Lady Macbeth, Woman or Monster?

My opinion on the most maligned woman in English.

Lady Macbeth is sometimes viewed as the most extreme representation of evil. However if we look beyond this superficial reading, and take into account her lonely withdrawal, nervous breakdown and suicide it is clear that her career in evil has been un-avaricious and driven solely by her love for her husband which in a strange way is commendable “thou wouldst be great”. In another sense it is difficult to sympathise with her has it is she who forces herself to abandon all moral scruples “fill me from the crown to the toe top full of direst cruelty!”. At first glance, these chilling words suggest a woman blinded by her lust for power.

The fact that she likens herself to the witches using supernatural imagery “Come you spirits” would symbolise treachery and treason to an Elizabethan audience, backs up the opinion that she is truly evil. She renounces her femininity and thus becomes asexual. “Unsex me here”, she tries to suppress her true nature and here filial affection by denying her instinct , all for her husbands “vaulting ambition”, “come to my woman’s breast and take my milk for gall, you murdering ministers”. It is immediately as if she has become a fourth witch. The tremendous use of gory and paranormal imagery “make thick my blood” disgusts even a modern audience making her appear more like a monster parallel with “the secret black midnight hags” than a woman.

Lady Macbeth probes her husbands weaknesses by questioning his manhood “Are you a man?” , order to coerce him into killing Duncan. She is a rhetorical device, a verbal force that inspires her dithering husband, “But screw your courage to the sticking plate”. Manipulating her husband through taunts of unmanliness “ when you durst do it, then you are a man” shows her cruel nature, if we consider Macbeths bitterness to the fact that he cannot have children and so has accomplished nothing but a “barren sceptre”.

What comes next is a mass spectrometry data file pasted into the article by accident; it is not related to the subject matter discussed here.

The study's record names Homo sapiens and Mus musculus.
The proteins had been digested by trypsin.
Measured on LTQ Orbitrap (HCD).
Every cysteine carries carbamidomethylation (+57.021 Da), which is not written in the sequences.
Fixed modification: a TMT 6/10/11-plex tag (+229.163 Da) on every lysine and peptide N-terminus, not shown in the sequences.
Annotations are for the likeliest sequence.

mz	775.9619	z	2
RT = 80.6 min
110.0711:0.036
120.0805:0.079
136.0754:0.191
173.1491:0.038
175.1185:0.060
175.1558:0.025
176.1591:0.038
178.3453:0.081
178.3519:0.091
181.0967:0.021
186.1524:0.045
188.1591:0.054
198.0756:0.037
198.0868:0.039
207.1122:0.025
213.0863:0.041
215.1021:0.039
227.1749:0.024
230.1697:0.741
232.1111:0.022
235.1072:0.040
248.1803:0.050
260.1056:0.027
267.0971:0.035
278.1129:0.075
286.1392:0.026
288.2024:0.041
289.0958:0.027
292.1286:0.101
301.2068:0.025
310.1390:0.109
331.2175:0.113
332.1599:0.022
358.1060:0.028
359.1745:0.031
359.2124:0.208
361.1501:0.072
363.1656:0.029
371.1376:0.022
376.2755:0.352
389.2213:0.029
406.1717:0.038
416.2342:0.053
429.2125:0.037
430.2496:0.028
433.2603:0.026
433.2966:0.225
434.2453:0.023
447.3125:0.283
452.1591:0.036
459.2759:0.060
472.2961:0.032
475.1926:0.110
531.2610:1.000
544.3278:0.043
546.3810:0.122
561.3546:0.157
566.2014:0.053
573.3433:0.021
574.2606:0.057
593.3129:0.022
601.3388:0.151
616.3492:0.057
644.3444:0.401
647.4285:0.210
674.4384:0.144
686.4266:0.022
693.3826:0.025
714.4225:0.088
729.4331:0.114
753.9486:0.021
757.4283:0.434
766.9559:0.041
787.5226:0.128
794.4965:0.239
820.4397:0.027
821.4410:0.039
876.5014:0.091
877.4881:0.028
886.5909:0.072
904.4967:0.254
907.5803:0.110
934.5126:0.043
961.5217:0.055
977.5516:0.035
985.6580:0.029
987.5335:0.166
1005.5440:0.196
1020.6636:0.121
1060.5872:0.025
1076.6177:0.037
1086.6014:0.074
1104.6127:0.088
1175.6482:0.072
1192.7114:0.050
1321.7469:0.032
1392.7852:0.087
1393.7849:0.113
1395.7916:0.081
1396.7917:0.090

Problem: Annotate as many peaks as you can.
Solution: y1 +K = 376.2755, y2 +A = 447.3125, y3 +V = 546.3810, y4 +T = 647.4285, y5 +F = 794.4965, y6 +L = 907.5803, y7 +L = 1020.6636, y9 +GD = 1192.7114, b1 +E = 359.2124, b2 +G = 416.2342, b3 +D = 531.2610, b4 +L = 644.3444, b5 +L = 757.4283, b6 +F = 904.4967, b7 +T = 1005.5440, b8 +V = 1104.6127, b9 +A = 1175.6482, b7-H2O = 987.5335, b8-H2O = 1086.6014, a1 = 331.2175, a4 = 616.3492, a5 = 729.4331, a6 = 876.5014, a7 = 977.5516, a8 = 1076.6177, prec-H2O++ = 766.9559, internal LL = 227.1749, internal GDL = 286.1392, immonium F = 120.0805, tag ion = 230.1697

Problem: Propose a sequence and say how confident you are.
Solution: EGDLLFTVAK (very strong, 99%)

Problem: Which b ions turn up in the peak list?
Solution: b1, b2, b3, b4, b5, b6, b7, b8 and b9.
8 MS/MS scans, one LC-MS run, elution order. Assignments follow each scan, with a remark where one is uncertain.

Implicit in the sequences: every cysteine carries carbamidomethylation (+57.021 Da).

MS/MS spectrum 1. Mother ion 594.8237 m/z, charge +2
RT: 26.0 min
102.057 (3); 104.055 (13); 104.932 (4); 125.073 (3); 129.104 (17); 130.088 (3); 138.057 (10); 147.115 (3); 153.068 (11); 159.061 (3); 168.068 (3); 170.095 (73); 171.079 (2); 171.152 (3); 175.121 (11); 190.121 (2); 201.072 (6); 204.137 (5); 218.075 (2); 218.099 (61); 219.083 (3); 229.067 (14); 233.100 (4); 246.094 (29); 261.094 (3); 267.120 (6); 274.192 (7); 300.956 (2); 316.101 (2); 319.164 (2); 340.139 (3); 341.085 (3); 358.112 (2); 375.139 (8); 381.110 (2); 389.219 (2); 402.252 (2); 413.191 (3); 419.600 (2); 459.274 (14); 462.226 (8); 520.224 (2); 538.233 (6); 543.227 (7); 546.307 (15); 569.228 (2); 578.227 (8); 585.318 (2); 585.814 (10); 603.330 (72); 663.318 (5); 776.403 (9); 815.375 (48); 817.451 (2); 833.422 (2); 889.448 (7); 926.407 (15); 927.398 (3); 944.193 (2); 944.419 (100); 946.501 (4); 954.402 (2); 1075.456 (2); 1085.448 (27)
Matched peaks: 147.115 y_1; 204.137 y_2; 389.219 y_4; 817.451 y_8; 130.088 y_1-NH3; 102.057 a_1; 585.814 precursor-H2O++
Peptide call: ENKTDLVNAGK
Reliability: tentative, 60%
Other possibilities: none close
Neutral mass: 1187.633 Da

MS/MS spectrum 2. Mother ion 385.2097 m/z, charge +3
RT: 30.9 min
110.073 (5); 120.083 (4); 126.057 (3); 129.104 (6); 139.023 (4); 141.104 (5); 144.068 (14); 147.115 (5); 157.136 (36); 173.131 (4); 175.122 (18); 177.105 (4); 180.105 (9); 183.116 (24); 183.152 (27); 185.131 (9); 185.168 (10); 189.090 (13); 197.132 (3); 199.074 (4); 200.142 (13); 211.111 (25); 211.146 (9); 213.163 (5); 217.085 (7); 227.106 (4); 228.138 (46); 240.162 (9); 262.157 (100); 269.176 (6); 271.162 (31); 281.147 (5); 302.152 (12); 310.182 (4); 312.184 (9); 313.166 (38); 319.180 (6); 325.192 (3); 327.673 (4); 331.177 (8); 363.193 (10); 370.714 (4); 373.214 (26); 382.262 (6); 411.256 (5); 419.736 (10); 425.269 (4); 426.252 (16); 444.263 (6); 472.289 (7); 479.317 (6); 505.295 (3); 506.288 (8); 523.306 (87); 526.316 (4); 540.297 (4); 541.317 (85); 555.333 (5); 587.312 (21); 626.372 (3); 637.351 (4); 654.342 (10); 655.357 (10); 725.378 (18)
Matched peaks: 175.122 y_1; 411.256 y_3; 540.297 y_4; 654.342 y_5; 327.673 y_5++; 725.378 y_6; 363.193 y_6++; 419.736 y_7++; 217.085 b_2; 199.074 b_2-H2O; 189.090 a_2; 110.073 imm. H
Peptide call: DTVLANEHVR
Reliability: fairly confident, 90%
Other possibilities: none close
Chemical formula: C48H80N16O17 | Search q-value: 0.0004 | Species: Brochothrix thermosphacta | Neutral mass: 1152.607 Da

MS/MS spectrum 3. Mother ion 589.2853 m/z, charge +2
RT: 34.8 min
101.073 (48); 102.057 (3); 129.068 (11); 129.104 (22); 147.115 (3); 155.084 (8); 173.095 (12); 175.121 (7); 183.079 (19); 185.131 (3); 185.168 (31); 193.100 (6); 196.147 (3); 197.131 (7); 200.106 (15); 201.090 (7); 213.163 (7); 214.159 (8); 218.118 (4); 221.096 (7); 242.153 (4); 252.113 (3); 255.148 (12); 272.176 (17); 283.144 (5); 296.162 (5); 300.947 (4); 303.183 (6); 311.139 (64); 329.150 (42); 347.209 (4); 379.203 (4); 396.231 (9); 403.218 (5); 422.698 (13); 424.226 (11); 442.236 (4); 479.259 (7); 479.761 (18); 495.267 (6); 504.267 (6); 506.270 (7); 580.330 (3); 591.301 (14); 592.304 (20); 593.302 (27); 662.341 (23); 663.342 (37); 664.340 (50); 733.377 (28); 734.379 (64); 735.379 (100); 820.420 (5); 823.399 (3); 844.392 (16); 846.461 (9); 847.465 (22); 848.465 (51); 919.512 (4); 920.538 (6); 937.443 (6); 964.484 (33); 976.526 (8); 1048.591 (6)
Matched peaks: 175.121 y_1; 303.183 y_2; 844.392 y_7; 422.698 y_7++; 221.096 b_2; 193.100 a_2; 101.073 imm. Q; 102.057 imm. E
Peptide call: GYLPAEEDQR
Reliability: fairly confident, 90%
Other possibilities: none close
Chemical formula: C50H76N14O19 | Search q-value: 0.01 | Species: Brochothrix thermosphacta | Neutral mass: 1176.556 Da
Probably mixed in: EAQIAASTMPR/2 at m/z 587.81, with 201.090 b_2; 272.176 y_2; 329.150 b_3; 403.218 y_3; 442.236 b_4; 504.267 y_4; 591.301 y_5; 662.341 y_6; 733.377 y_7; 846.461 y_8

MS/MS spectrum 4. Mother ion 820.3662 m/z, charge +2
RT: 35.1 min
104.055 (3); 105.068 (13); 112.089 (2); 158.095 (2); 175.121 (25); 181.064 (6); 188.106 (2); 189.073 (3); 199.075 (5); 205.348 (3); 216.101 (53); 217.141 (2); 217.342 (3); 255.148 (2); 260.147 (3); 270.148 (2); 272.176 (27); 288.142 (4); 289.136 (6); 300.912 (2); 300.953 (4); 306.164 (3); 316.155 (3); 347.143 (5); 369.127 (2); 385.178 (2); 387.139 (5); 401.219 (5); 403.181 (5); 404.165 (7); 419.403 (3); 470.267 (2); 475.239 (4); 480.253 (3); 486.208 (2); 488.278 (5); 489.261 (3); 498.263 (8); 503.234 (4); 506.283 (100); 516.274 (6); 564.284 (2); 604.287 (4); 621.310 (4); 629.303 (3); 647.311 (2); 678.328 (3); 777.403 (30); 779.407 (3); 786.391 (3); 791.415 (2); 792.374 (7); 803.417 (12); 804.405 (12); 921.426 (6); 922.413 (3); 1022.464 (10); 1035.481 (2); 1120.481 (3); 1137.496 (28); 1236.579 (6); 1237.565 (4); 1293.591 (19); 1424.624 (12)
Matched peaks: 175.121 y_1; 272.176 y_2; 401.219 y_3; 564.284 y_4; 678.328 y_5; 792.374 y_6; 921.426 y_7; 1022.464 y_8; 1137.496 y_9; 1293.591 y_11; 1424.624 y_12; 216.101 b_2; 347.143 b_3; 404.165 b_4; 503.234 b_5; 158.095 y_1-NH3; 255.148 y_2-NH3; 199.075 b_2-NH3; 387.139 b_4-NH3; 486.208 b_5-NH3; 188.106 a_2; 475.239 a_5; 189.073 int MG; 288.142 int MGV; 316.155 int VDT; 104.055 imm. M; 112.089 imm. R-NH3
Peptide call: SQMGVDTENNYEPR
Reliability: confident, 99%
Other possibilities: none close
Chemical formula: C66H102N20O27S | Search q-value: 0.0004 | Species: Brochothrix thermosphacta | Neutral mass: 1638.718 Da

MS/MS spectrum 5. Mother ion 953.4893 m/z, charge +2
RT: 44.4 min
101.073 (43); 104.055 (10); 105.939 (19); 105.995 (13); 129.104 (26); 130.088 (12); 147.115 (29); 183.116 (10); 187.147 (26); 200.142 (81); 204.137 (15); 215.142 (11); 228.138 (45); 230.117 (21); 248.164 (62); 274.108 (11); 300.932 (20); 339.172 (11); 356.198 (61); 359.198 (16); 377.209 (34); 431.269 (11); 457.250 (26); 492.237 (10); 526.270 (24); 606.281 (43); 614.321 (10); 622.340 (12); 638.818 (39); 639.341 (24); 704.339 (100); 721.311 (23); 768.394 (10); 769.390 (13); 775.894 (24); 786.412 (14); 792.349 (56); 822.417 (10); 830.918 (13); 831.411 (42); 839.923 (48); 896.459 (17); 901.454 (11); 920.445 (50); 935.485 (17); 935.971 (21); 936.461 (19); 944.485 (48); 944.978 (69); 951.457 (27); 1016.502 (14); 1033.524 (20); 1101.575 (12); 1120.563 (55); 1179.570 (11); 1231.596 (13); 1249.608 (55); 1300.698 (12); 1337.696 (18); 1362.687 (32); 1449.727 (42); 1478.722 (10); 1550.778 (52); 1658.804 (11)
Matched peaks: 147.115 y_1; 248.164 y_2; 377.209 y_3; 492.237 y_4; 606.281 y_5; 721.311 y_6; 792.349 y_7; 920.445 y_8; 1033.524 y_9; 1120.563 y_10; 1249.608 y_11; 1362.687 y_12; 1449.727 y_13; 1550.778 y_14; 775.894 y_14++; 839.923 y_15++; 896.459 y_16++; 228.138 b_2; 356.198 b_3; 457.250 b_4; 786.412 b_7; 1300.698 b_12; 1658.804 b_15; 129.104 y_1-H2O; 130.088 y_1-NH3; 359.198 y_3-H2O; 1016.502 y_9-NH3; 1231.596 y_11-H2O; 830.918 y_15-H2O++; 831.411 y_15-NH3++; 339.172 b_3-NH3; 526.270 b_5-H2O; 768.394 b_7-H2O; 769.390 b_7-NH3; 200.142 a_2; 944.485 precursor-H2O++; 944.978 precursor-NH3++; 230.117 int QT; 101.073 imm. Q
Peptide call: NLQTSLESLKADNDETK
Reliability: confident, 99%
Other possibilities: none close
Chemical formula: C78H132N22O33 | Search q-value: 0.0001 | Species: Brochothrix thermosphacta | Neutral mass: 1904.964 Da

Perhaps the popular hatred of Lady Macbeth rests on her travesty of the Madonna ideal. She is characterised in terms of a few fundamental qualities, courage, determination and an extraordinary ability to deny all moral instinct by focusing her heart and mind on the matter at hand. “infirm of purpose”. She shows her steely resolve and her willingness to achieve the “ornament of life” by claiming “I would while it was smiling in my face/have plucked the nipple from it’s boneless gums and dashed it’s brains out”. These words offend the universal taboo, although they are only words, they still have the same effect of inspiring and impressing her husband who refers to her as “undaunted metal”. Each corporal agent to this terrible feat, by her monstrous and hideous claims of devotion to him.

Although Lady Macbeth goads him and taunts her husband “live a coward”, in reality she admires him. “thou wouldst be great art not without ambition, but the illness should attend it”. It is ironic that she views his virtues as his faults, which demonstrates how her morale judgement is distorted “too full o’th’ milk of human kindness”. She sneers at his morality but praises his ambition. Lady Macbeth urges Macbeth who is unable to equivocate “look like the innocent flower but be the serpent under it”. The play has a fugal quality because of the counterpoint running through it and the fact that Macbeth is so influenced by his wife. Macbeth echoes his wife “false face must hide what the false heart doth know”. Lady Macbeth may have taught Macbeth the art of equivocation but it is he who became the master.

Lady Macbeth hides her true feelings of fear and depression from her husband. Only through the use of soliloquy do we find out about her inner turmoil brought on by her continual suppression of her guilt. “here’s the smell of blood still”. Perhaps Macbeth has never seen this sentiment in his wife. She always plays a supporting role. The dynamic of their relationship depends on her strength and his need for this strength to fuel is “vaulting ambition”. She does not reveal her maternal instincts such as the inability to kill Duncan “had he not resembled my father as he slept, I had done it”. This undermines her appearance as a woman of “undaunted metal”, as it portrays her human side.